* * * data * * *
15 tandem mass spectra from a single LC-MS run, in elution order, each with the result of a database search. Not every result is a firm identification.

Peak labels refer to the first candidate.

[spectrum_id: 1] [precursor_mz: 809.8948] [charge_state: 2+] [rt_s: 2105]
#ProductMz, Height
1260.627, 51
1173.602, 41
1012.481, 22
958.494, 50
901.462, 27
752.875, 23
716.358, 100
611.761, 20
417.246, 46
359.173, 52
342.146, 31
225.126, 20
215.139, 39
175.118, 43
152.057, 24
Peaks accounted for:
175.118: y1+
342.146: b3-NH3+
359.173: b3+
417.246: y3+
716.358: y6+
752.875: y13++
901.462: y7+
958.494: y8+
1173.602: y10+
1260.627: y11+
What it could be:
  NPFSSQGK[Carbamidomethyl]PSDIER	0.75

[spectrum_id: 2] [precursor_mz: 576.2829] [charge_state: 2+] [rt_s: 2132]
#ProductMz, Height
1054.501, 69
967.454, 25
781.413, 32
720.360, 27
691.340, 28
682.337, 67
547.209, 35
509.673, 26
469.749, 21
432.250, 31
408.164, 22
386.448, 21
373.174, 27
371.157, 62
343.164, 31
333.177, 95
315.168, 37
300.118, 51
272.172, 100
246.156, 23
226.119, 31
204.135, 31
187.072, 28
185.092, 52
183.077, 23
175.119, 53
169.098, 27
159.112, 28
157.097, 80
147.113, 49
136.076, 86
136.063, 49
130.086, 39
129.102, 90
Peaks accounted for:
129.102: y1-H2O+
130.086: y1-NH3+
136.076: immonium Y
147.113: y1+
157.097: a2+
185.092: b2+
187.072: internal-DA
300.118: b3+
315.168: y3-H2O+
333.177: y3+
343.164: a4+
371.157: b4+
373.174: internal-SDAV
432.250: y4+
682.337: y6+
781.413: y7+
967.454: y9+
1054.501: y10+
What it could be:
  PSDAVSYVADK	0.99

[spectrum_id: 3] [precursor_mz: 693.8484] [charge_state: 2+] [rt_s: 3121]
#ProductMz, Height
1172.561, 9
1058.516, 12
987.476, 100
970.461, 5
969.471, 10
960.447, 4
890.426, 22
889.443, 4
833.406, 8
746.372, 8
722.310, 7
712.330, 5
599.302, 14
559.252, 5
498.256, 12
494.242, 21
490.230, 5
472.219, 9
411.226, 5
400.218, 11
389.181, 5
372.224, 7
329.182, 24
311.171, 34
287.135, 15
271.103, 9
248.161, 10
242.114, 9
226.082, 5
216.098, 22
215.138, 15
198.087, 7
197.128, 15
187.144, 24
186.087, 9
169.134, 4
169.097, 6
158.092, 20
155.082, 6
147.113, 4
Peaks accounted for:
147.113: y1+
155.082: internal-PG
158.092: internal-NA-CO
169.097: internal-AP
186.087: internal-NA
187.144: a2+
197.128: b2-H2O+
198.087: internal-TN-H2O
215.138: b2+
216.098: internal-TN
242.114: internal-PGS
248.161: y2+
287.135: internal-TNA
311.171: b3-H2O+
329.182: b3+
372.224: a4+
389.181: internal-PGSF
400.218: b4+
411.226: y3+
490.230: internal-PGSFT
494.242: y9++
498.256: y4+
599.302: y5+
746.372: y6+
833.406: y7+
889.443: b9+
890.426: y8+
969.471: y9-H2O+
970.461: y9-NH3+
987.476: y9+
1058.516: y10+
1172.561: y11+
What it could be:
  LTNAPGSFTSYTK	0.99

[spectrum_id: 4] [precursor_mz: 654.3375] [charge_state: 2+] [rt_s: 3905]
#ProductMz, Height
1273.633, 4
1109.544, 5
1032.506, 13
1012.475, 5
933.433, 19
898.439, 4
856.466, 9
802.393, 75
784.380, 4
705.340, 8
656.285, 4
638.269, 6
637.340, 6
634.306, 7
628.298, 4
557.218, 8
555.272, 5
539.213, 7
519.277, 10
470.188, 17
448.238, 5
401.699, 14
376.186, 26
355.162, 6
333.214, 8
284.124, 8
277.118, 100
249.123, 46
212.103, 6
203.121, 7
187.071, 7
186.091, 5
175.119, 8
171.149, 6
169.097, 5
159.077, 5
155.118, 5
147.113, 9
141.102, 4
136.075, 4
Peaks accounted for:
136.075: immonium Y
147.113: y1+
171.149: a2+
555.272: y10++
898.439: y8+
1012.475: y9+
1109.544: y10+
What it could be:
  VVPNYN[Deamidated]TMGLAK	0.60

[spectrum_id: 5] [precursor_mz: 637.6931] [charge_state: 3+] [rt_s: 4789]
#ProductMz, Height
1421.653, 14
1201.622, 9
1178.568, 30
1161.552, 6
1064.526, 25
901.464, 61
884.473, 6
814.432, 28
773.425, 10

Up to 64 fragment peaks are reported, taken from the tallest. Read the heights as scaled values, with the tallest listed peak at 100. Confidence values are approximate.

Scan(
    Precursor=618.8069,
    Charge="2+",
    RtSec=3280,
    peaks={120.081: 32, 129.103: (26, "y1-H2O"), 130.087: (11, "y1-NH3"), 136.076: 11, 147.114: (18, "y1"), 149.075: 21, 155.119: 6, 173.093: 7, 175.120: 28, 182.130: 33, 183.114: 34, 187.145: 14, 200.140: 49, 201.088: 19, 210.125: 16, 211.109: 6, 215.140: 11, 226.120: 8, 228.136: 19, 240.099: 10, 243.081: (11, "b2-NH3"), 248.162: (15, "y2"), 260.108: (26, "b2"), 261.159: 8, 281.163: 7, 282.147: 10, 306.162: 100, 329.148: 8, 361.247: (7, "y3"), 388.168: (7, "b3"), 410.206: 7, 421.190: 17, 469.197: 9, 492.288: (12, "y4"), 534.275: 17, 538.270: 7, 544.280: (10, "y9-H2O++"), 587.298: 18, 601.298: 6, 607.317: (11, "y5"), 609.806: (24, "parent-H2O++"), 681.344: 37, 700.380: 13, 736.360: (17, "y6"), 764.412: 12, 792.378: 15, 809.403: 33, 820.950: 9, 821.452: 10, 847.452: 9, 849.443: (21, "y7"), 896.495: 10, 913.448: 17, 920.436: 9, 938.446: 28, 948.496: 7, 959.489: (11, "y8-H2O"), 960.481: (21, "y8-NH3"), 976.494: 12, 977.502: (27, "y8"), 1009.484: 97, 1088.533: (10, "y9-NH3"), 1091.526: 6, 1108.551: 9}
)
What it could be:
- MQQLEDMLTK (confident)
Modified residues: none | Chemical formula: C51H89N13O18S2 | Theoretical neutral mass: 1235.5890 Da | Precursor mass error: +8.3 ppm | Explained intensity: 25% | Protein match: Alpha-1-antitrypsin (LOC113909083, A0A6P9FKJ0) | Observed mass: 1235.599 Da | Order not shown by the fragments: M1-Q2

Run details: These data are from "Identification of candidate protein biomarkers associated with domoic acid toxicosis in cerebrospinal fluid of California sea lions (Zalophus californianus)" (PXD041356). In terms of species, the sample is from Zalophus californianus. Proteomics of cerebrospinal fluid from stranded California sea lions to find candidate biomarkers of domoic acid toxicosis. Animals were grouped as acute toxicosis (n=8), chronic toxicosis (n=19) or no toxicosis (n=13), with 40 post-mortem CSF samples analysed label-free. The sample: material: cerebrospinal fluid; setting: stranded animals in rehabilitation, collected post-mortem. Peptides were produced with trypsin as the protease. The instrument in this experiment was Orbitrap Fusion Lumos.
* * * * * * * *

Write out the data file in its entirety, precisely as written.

15 tandem mass spectra from a single LC-MS run, in elution order, each with the result of a database search. Not every result is a firm identification.

Peak labels refer to the first candidate.

[spectrum_id: 1] [precursor_mz: 809.8948] [charge_state: 2+] [rt_s: 2105]
#ProductMz, Height
1260.627, 51
1173.602, 41
1012.481, 22
958.494, 50
901.462, 27
752.875, 23
716.358, 100
611.761, 20
417.246, 46
359.173, 52
342.146, 31
225.126, 20
215.139, 39
175.118, 43
152.057, 24
Peaks accounted for:
175.118: y1+
342.146: b3-NH3+
359.173: b3+
417.246: y3+
716.358: y6+
752.875: y13++
901.462: y7+
958.494: y8+
1173.602: y10+
1260.627: y11+
What it could be:
  NPFSSQGK[Carbamidomethyl]PSDIER	0.75

[spectrum_id: 2] [precursor_mz: 576.2829] [charge_state: 2+] [rt_s: 2132]
#ProductMz, Height
1054.501, 69
967.454, 25
781.413, 32
720.360, 27
691.340, 28
682.337, 67
547.209, 35
509.673, 26
469.749, 21
432.250, 31
408.164, 22
386.448, 21
373.174, 27
371.157, 62
343.164, 31
333.177, 95
315.168, 37
300.118, 51
272.172, 100
246.156, 23
226.119, 31
204.135, 31
187.072, 28
185.092, 52
183.077, 23
175.119, 53
169.098, 27
159.112, 28
157.097, 80
147.113, 49
136.076, 86
136.063, 49
130.086, 39
129.102, 90
Peaks accounted for:
129.102: y1-H2O+
130.086: y1-NH3+
136.076: immonium Y
147.113: y1+
157.097: a2+
185.092: b2+
187.072: internal-DA
300.118: b3+
315.168: y3-H2O+
333.177: y3+
343.164: a4+
371.157: b4+
373.174: internal-SDAV
432.250: y4+
682.337: y6+
781.413: y7+
967.454: y9+
1054.501: y10+
What it could be:
  PSDAVSYVADK	0.99

[spectrum_id: 3] [precursor_mz: 693.8484] [charge_state: 2+] [rt_s: 3121]
#ProductMz, Height
1172.561, 9
1058.516, 12
987.476, 100
970.461, 5
969.471, 10
960.447, 4
890.426, 22
889.443, 4
833.406, 8
746.372, 8
722.310, 7
712.330, 5
599.302, 14
559.252, 5
498.256, 12
494.242, 21
490.230, 5
472.219, 9
411.226, 5
400.218, 11
389.181, 5
372.224, 7
329.182, 24
311.171, 34
287.135, 15
271.103, 9
248.161, 10
242.114, 9
226.082, 5
216.098, 22
215.138, 15
198.087, 7
197.128, 15
187.144, 24
186.087, 9
169.134, 4
169.097, 6
158.092, 20
155.082, 6
147.113, 4
Peaks accounted for:
147.113: y1+
155.082: internal-PG
158.092: internal-NA-CO
169.097: internal-AP
186.087: internal-NA
187.144: a2+
197.128: b2-H2O+
198.087: internal-TN-H2O
215.138: b2+
216.098: internal-TN
242.114: internal-PGS
248.161: y2+
287.135: internal-TNA
311.171: b3-H2O+
329.182: b3+
372.224: a4+
389.181: internal-PGSF
400.218: b4+
411.226: y3+
490.230: internal-PGSFT
494.242: y9++
498.256: y4+
599.302: y5+
746.372: y6+
833.406: y7+
889.443: b9+
890.426: y8+
969.471: y9-H2O+
970.461: y9-NH3+
987.476: y9+
1058.516: y10+
1172.561: y11+
What it could be:
  LTNAPGSFTSYTK	0.99

[spectrum_id: 4] [precursor_mz: 654.3375] [charge_state: 2+] [rt_s: 3905]
#ProductMz, Height
1273.633, 4
1109.544, 5
1032.506, 13
1012.475, 5
933.433, 19
898.439, 4
856.466, 9
802.393, 75
784.380, 4
705.340, 8
656.285, 4
638.269, 6
637.340, 6
634.306, 7
628.298, 4
557.218, 8
555.272, 5
539.213, 7
519.277, 10
470.188, 17
448.238, 5
401.699, 14
376.186, 26
355.162, 6
333.214, 8
284.124, 8
277.118, 100
249.123, 46
212.103, 6
203.121, 7
187.071, 7
186.091, 5
175.119, 8
171.149, 6
169.097, 5
159.077, 5
155.118, 5
147.113, 9
141.102, 4
136.075, 4
Peaks accounted for:
136.075: immonium Y
147.113: y1+
171.149: a2+
555.272: y10++
898.439: y8+
1012.475: y9+
1109.544: y10+
What it could be:
  VVPNYN[Deamidated]TMGLAK	0.60

[spectrum_id: 5] [precursor_mz: 637.6931] [charge_state: 3+] [rt_s: 4789]
#ProductMz, Height
1421.653, 14
1201.622, 9
1178.568, 30
1161.552, 6
1064.526, 25
901.464, 61
884.473, 6
814.432, 28
773.425, 10

Up to 64 fragment peaks are reported, taken from the tallest. Read the heights as scaled values, with the tallest listed peak at 100. Confidence values are approximate.

Scan(
    Precursor=618.8069,
    Charge="2+",
    RtSec=3280,
    peaks={120.081: 32, 129.103: (26, "y1-H2O"), 130.087: (11, "y1-NH3"), 136.076: 11, 147.114: (18, "y1"), 149.075: 21, 155.119: 6, 173.093: 7, 175.120: 28, 182.130: 33, 183.114: 34, 187.145: 14, 200.140: 49, 201.088: 19, 210.125: 16, 211.109: 6, 215.140: 11, 226.120: 8, 228.136: 19, 240.099: 10, 243.081: (11, "b2-NH3"), 248.162: (15, "y2"), 260.108: (26, "b2"), 261.159: 8, 281.163: 7, 282.147: 10, 306.162: 100, 329.148: 8, 361.247: (7, "y3"), 388.168: (7, "b3"), 410.206: 7, 421.190: 17, 469.197: 9, 492.288: (12, "y4"), 534.275: 17, 538.270: 7, 544.280: (10, "y9-H2O++"), 587.298: 18, 601.298: 6, 607.317: (11, "y5"), 609.806: (24, "parent-H2O++"), 681.344: 37, 700.380: 13, 736.360: (17, "y6"), 764.412: 12, 792.378: 15, 809.403: 33, 820.950: 9, 821.452: 10, 847.452: 9, 849.443: (21, "y7"), 896.495: 10, 913.448: 17, 920.436: 9, 938.446: 28, 948.496: 7, 959.489: (11, "y8-H2O"), 960.481: (21, "y8-NH3"), 976.494: 12, 977.502: (27, "y8"), 1009.484: 97, 1088.533: (10, "y9-NH3"), 1091.526: 6, 1108.551: 9}
)
What it could be:
- MQQLEDMLTK (confident)
Modified residues: none | Chemical formula: C51H89N13O18S2 | Theoretical neutral mass: 1235.5890 Da | Precursor mass error: +8.3 ppm | Explained intensity: 25% | Protein match: Alpha-1-antitrypsin (LOC113909083, A0A6P9FKJ0) | Observed mass: 1235.599 Da | Order not shown by the fragments: M1-Q2

Run details: These data are from "Identification of candidate protein biomarkers associated with domoic acid toxicosis in cerebrospinal fluid of California sea lions (Zalophus californianus)" (PXD041356). In terms of species, the sample is from Zalophus californianus. Proteomics of cerebrospinal fluid from stranded California sea lions to find candidate biomarkers of domoic acid toxicosis. Animals were grouped as acute toxicosis (n=8), chronic toxicosis (n=19) or no toxicosis (n=13), with 40 post-mortem CSF samples analysed label-free. The sample: material: cerebrospinal fluid; setting: stranded animals in rehabilitation, collected post-mortem. Peptides were produced with trypsin as the protease. The instrument in this experiment was Orbitrap Fusion Lumos.